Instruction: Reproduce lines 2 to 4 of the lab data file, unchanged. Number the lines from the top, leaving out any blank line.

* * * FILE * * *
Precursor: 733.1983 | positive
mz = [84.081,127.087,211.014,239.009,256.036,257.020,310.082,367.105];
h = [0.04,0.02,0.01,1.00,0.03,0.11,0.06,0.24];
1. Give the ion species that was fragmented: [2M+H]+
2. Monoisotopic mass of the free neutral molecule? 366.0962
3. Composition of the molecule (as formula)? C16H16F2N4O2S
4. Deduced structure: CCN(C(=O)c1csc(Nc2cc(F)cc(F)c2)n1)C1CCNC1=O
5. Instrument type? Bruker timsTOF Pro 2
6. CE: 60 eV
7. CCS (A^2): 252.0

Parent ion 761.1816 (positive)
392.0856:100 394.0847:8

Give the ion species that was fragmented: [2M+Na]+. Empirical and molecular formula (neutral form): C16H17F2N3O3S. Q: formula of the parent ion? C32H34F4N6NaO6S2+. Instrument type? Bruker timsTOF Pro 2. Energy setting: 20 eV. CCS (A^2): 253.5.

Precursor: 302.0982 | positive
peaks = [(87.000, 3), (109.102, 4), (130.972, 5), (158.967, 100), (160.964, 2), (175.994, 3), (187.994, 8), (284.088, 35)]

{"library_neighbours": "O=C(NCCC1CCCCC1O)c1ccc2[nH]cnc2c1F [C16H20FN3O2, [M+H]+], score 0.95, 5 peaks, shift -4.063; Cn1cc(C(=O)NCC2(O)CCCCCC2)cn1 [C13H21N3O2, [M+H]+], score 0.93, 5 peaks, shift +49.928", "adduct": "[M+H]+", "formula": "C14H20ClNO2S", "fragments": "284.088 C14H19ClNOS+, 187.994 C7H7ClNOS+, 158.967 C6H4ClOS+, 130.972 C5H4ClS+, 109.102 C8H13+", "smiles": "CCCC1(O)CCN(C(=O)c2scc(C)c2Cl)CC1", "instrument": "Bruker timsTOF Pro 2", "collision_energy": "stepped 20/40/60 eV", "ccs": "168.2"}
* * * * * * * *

mz = [84.081,127.087,211.014,239.009,256.036,257.020,310.082,367.105];
h = [0.04,0.02,0.01,1.00,0.03,0.11,0.06,0.24];
1. Give the ion species that was fragmented: [2M+H]+